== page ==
The Lactose Intolerant Diet – What Can You Eat?

The Lactose Intolerant Diet – What Can You Eat?

In accordance with the UN statistics, the number of allergies and sensitivities to various chemicals, foods, and scents has been on the rise ever since the lifestyles of people changed.

People now are not only more technology dependent having less physical activities in their routines but are also living in a different environment.

Environmental changes regardless of the numerous debates have been happening since the prevalence of factories along with consumerism to meet the demands of people. These changes have contributed greatly to progress but have brought pollution as a side effect.

Changes in the diet with the advancement of crop fertilizers industry and food industry have changed the daily intake of people considerably. Comparatively, people now consume highly chemical ridden crops than before.

All these changes have affected the health of the people worldwide in many different ways. The mentioned rise of allergies is a significant example. Among other sensitivities, lactose intolerance is the most common one.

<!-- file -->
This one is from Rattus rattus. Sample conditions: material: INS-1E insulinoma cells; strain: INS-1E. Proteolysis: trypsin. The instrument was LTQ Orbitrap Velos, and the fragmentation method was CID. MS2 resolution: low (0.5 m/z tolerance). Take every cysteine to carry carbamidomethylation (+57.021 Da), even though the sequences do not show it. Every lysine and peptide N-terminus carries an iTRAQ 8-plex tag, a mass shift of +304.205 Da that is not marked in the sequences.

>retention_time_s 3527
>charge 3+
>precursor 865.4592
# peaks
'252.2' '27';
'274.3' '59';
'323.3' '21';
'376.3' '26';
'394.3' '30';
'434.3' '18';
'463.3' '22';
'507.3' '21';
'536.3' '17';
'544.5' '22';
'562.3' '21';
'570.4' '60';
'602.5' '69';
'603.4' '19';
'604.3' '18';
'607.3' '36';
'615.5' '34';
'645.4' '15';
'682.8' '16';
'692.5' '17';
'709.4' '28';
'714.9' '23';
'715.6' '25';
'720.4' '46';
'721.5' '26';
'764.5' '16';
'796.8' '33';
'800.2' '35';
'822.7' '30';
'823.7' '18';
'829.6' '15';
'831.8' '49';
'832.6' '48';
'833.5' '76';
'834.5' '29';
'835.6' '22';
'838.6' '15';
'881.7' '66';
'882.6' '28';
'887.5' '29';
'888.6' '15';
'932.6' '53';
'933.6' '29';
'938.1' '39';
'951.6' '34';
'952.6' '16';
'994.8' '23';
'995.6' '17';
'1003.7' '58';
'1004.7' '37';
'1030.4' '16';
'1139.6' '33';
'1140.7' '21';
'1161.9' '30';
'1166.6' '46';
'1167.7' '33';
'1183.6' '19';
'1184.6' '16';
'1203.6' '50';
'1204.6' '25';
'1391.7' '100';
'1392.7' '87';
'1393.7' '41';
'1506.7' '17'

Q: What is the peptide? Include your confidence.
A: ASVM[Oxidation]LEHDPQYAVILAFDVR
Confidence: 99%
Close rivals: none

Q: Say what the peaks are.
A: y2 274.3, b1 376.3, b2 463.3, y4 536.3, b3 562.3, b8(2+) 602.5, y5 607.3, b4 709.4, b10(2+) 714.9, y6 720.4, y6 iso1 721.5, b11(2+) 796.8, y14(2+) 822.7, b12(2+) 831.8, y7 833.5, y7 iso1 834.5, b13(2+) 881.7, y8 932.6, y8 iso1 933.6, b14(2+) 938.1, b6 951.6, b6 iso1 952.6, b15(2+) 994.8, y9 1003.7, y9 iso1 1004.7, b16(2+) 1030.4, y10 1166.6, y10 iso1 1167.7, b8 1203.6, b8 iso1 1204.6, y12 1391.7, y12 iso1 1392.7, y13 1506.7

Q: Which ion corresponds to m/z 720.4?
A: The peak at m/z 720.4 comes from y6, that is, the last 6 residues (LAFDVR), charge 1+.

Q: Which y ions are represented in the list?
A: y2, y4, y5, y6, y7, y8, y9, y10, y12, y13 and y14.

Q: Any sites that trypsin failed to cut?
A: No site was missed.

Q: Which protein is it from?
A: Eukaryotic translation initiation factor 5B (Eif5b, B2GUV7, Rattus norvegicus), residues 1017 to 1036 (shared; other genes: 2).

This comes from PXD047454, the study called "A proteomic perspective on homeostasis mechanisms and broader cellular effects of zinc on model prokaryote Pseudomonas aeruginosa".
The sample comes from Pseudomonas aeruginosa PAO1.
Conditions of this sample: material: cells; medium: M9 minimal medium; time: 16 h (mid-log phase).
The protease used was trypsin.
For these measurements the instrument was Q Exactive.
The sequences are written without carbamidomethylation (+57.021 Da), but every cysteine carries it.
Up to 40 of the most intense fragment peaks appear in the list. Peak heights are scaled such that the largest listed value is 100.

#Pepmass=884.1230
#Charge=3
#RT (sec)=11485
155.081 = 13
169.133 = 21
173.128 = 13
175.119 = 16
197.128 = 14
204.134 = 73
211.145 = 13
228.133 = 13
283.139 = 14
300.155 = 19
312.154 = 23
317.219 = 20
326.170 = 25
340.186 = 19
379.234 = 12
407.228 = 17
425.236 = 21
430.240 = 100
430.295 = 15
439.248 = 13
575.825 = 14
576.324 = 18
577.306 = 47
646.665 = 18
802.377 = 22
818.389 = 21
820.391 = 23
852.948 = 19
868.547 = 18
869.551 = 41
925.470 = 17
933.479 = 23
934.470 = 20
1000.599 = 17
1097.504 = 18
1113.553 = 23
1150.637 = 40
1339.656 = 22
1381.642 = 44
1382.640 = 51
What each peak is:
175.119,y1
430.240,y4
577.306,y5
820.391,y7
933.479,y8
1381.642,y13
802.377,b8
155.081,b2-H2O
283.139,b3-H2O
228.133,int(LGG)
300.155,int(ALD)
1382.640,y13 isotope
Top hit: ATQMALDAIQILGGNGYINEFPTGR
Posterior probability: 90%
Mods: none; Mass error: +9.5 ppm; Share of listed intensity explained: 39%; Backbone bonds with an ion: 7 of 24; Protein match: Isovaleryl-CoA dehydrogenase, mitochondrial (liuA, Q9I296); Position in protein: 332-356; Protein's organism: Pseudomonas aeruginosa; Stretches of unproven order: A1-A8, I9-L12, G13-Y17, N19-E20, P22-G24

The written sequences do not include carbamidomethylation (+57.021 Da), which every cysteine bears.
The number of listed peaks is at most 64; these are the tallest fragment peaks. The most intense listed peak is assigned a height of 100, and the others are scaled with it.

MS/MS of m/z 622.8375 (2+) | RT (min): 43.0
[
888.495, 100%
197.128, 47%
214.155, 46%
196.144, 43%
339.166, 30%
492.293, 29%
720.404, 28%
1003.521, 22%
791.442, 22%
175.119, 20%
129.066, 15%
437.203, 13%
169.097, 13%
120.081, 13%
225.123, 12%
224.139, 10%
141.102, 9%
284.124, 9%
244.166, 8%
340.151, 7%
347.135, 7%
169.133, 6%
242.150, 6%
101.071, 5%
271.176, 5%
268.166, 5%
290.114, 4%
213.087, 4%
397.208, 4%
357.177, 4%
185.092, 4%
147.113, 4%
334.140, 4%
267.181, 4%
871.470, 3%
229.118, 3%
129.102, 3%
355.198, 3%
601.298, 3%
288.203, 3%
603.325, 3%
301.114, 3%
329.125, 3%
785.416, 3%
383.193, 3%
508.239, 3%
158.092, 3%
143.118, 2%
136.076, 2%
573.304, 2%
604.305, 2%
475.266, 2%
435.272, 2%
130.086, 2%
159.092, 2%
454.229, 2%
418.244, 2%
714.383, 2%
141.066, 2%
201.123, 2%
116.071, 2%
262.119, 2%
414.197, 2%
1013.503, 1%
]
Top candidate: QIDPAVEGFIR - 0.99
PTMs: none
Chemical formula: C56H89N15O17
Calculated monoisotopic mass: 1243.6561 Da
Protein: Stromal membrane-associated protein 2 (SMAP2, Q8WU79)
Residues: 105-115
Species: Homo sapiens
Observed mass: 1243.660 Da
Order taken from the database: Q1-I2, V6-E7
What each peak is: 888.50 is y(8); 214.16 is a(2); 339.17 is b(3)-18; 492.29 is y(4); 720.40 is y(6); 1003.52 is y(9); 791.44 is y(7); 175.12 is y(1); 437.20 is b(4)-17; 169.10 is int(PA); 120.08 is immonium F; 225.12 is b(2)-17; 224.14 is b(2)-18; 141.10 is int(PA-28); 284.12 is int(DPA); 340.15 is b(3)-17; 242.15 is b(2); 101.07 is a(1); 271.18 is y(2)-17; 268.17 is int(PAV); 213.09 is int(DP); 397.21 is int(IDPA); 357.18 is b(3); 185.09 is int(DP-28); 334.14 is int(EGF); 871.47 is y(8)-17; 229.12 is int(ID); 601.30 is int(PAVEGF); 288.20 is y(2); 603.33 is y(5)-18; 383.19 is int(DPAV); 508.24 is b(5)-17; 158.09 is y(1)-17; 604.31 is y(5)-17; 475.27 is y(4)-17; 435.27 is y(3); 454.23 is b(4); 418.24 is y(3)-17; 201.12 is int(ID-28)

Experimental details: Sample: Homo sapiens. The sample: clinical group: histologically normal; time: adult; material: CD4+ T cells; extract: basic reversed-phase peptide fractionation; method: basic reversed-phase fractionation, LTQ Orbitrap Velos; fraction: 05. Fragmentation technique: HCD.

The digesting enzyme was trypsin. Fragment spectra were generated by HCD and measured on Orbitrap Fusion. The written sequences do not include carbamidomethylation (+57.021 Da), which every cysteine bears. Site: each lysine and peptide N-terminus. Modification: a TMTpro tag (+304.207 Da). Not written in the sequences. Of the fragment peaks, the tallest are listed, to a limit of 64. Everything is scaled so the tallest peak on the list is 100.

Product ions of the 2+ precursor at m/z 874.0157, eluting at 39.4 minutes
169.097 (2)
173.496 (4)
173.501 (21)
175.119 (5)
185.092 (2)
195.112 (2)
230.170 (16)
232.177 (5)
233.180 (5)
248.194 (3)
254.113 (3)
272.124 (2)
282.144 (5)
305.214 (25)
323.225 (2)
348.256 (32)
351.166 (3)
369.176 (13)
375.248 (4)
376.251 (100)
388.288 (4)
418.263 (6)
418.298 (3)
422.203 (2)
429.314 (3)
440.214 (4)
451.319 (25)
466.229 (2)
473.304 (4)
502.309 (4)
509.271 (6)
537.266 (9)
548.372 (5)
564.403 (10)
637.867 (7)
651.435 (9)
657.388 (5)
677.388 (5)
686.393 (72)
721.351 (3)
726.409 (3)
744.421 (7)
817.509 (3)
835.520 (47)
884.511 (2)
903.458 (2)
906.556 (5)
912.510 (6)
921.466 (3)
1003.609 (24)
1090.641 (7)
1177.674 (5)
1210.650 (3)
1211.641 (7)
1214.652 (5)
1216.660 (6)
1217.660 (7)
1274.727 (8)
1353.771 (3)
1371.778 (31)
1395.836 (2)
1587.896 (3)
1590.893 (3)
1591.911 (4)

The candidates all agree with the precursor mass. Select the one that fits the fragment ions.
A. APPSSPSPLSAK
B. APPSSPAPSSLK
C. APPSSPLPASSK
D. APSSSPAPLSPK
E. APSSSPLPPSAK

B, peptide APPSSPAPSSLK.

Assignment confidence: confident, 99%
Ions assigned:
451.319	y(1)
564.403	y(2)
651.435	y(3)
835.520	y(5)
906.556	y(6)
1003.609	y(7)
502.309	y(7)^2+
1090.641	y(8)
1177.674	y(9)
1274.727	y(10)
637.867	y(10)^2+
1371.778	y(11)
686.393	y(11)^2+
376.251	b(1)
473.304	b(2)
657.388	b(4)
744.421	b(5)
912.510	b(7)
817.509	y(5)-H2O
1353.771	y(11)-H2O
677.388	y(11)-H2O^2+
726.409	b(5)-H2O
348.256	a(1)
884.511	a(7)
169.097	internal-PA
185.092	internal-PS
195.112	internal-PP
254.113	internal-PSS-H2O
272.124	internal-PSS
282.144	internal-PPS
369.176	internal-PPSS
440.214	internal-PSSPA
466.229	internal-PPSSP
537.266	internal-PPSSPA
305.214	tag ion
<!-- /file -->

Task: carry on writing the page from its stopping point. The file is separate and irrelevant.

According to the official statistics, lactose intolerance affects almost 76% of the people around the world. The specific food allergy can cause many problems for a person living in today’s world.

If you have a gluten allergy, you have to completely avoid any foods that contain the sugar lactose which is found in all of the dairy ingredients like milk, yogurt and additionally in every product prepared with them such as cheese, ice cream, cakes, and smoothies.

RELATED: 7 Tips For An Effective Gluten-free Diet

Most of these products are included in daily intake of people. Someone with lactose intolerance is unable to digest any of such products and will usually get mild to severe bodily reactions depending on the amount of lactose taken.

Therefore, lactose intolerance is mostly easy to diagnose.

What are the symptoms of Lactose Intolerance?

Lactose intolerance is the most common allergy in the world with detectable signs and can happen due to various factors including genetics.

While some people may develop lactose sensitivity or intolerance, others can be born with the allergy which can show up anytime in life.

To break down the lactose sugar from dairy products, your body needs a certain enzyme called lactase just like it needs insulin to break down glucose sugar from food.

Affected by an external factor or from genetics, the body can, at times, lower or stop the production of lactase.

As a result, you can either develop lactose sensitivity and may be unable to consume a good quantity of lactose foods such as your favorite ice cream on a daily basis or a complete intolerance in which you can get severe reactions from even the little amount of lactase in your diet.